Lately, everyone in the Paris area is talking about “Le Grand Paris” again. The Grand Paris project is essentially a large urban development initiative meant to better integrate and govern Paris and its surrounding suburbs. Then-President Nicolas Sarkozy proposed the project in 2007 with the end goal of creating a more attractive, competitive and equal capital region for France. The Grand Paris has been making headlines again following a law passed in January that creates a political institution that will govern Paris and its surrounding cities. Now that the Grand Paris has a government structure written into law, it seems like the once nebulous idea is finally becoming a reality. (more…)
The Paris Métro system is one of the most celebrated transit systems in the world, serving not only as a transit service, but as a symbol on par with the city’s landmarks. Opening in 1900, the system is noted for its beautiful Art Nouveau design and for being the busiest transit service in Europe. Currently The Métro is under massive construction to further extend lines throughout the city.
Joe Evans, a graphic artist from Glasgow, Scotland who lives in Paris, has noticed that the signs accompanying the stations have not been changed in almost twenty years. He has been re-imagining the Paris Métro station signs with a new illustration daily since last fall.
While New York City pushes to expand Citi Bike, Paris remains one of the pioneers of the bike sharing movement and even has an electric car sharing program, the Autolib. As proof of the city’s commitment to the car share, they’ve created an adorable icon that goes on the road where the Autolib parking spots are located. The icon is the shape of the Autolib car, with an electric plug on the end.
A classic love story, told in two different ways. Samuel A. Taylor’s romantic comedy play Sabrina Fair has been adapted twice for the silver screen. The first time was in 1954, filming on location in Long Island and on sets in Hollywood, California. Three time Academy Award winner Billy Wilder led an all-star cast featuring Academy Award winners William Holden, Humphrey Bogart, and Audrey Hepburn. The costumes worn by Hepburn were designed by five time Academy Award winning costume designer Edith Head and would become American fashion sensations.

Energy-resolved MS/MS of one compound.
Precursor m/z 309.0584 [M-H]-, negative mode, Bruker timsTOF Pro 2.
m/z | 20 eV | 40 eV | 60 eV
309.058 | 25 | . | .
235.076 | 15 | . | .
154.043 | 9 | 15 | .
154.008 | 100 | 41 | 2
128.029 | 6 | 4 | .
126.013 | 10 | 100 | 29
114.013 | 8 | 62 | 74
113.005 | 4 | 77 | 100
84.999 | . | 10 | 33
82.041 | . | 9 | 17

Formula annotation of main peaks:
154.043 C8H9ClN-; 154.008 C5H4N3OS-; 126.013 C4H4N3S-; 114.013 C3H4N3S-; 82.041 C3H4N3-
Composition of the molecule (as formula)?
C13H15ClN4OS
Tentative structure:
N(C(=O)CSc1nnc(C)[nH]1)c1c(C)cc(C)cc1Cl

The second made in 1995 stars a competent cast made up of Harrison Ford, Julie Ormond and Greg Kinnear, and directed by Academy Award winner Sydney Pollack. Filming also took place on location in Long Island, as well as Paris, France and Martha’s Vineyard. The remake does not have the same reputation as the original, but what the two versions do share are beautiful film locations. Here is a list of locations used in both the 1954 and 1995 versions.
While most of Paris’ subway stations have been modernized with plastic “anti-homeless” chairs that replaced former wooden benches, you can still get a glimpse of the old Paris metro on line 12 and part of line 13. These lines were built by the Nord-Sud Company starting in 1904 and had more elaborate decoration and rolling stock than the other lines.